Press Release
For Immediate Release
February 14, 2008
Media Contact: Robyn Ziegler


Chicago – An investigation led by Attorney General Lisa Madigan and Maryland Attorney General Douglas Ganslar has resulted in a 28-state, $38.5 million settlement agreement with Caremark Rx, L.L.C., one of the nation’s largest pharmacy benefits management (PBM) companies. The company processes prescription drug claims and negotiates pharmaceutical volume discounts for employer and government health plans. Under the settlement, Caremark must significantly alter the practices it uses to ensure that patients, physicians and health plans have the information needed to make the most cost-effective purchasing decisions.

“As a result of this settlement, Illinois health care consumers and their health plans can make sure that the prescription drugs they purchase are the most cost-effective options,” Madigan said. “In times of rising health care costs, pharmacy benefit managers must fulfill their role of negotiating the most affordable prescription drugs for consumers and their health plans.”

Madigan and Gansler led the investigation into Caremark’s drug-switching practices that resulted in today’s settlement announcement. Under the agreement, Illinois will receive $1,263,977.77 of $22 million paid to the states for use to benefit low-income, disabled or elderly consumers of prescription medications, to promote lower drug costs for state residents, or to educate consumers concerning the cost differences among medications. Caremark will also pay $16.5 million to the states for investigative costs, fees and consumer education, including $1.75 million for Illinois to use in consumer fraud enforcement. Also as part of the agreement, Caremark will set aside an additional $2.5 million to reimburse patients who submit claim forms for expenses related to certain switches between cholesterol-controlling drugs. Affected consumers should expect to see a claim form in the mail from Caremark.

The complaint against Caremark Rx, L.L.C., and two of its subsidiaries: Caremark, L.L.C. and CaremarkPCS, L.L.C. (formerly AdvancePCS) alleges that Caremark engaged in deceptive business practices by encouraging doctors to switch patients to different brand-name prescription drugs and representing that the patients and/or health plans would save money. However, according to the complaint, Caremark did not adequately inform doctors of the effect this switch would have on costs to patients and health plans. Further, Caremark allegedly did not clearly disclose to their client plans that rebates accrued from the drug switching process would be retained by Caremark and not passed directly to the client plan. The complaint also alleges that Caremark restocked and re-shipped previously dispensed drugs that had been returned to Caremark’s mail-order pharmacies.

To prevent this conduct from occurring in the future and ensure that patients, physicians and health plans receive full and accurate information for use in making drug purchasing decisions, the settlement agreement requires that Caremark significantly change its practices.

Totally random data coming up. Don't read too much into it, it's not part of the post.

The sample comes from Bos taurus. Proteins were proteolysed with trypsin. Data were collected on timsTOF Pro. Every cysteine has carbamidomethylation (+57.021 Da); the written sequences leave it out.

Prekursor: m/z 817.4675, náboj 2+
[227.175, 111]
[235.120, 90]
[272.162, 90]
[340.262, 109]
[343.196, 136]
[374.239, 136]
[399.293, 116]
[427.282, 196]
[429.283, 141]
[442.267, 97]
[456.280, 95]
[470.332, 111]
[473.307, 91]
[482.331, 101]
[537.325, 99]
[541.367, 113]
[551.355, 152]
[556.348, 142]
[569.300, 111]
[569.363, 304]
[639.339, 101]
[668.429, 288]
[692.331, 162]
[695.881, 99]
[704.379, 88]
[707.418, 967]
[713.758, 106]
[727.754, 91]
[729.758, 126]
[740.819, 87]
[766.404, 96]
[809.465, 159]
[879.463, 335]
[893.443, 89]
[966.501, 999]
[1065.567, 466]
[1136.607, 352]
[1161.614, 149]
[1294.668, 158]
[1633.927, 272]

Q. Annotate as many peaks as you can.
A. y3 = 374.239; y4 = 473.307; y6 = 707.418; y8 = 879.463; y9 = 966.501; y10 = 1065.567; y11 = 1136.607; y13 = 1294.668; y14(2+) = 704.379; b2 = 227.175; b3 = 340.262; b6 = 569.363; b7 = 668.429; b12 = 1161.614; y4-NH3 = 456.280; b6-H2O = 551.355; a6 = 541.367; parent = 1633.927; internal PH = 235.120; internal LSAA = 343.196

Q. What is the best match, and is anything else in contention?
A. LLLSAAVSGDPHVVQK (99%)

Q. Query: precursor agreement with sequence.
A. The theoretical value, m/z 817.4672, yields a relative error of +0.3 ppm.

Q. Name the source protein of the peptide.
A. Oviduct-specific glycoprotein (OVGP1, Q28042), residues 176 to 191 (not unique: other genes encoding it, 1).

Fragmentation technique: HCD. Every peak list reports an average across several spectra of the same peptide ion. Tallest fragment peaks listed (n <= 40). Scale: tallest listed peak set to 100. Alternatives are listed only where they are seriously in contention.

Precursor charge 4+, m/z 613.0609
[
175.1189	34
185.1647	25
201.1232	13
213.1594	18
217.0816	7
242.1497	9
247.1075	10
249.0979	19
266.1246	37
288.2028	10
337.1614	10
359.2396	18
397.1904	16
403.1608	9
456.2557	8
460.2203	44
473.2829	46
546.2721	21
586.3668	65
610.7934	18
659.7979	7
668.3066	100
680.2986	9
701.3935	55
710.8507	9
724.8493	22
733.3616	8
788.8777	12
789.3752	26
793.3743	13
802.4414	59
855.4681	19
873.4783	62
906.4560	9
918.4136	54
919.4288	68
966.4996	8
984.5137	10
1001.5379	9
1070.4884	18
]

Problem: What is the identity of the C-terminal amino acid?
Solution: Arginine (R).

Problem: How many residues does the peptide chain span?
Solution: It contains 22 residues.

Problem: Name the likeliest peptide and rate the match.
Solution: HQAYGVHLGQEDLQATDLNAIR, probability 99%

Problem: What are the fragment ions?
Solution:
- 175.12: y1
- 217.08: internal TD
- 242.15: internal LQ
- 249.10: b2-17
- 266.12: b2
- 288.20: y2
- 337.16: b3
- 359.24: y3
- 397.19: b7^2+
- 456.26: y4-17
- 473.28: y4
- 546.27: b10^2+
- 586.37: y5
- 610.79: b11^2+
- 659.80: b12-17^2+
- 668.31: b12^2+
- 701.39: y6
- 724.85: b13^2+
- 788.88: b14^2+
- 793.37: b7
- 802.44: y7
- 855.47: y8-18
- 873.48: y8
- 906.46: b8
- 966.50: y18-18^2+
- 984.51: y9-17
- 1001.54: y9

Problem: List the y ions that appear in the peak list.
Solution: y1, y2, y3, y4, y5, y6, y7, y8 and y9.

Specifically, the settlement prohibits Caremark from soliciting drug switches when:

• The cost to the patient will be greater than the cost of the originally prescribed drug;

• The originally prescribed drug has a generic equivalent and the proposed drug does not;

• The net drug cost of the proposed drug exceeds the net drug cost of the originally prescribed drug;

• The originally prescribed drug’s patent is expected to expire within six months; or

• The patient was switched from a similar drug within the last two years.

The settlement also requires that Caremark:

• Inform patients and prescribers of the effect that a drug switch will have on a patient’s co-payment;

• Inform prescribers of Caremark’s financial incentives for certain drug switches;

• Inform prescribers of material differences in side effects or efficacy between prescribed drugs and proposed drugs;

• Reimburse patients for out-of-pocket expenses for drug switch-related health care costs and notify patients and prescribers that such reimbursement is available;

• Obtain express, verifiable authorization from the prescriber for all drug switches;

• Inform patients that they may decline a drug switch and the conditions for receiving the originally prescribed drug;

• Monitor the effects of drug switches on the health of patients;

• Adopt a code of ethics and professional standards;

• Refrain from making any claims of savings for a drug switch to patients or prescribers unless Caremark can substantiate the claim;

• Refrain from restocking and re-shipping returned drugs unless permitted by applicable law; and

• Inform prescribers that certain visits by Caremark’s clinical consultants and promotional materials sent to prescribers are funded by pharmaceutical manufacturers.

The states participating in the settlement with Illinois and Maryland are: Arizona, Arkansas,California, Connecticut, Delaware, District of Columbia, Florida, Iowa, Louisiana, Massachusetts, Michigan, Mississippi, Missouri, Montana, Nevada, New Mexico, North Carolina, Ohio, Oregon, Pennsylvania, South Carolina, South Dakota, Tennessee, Texas, Vermont, Virginia and Washington.

Consumer Protection Division Chief Deborah Hagan and Assistant Attorney General Ryan Tyrrell Lipinski are handling the case for Madigan’s Consumer Protection Division.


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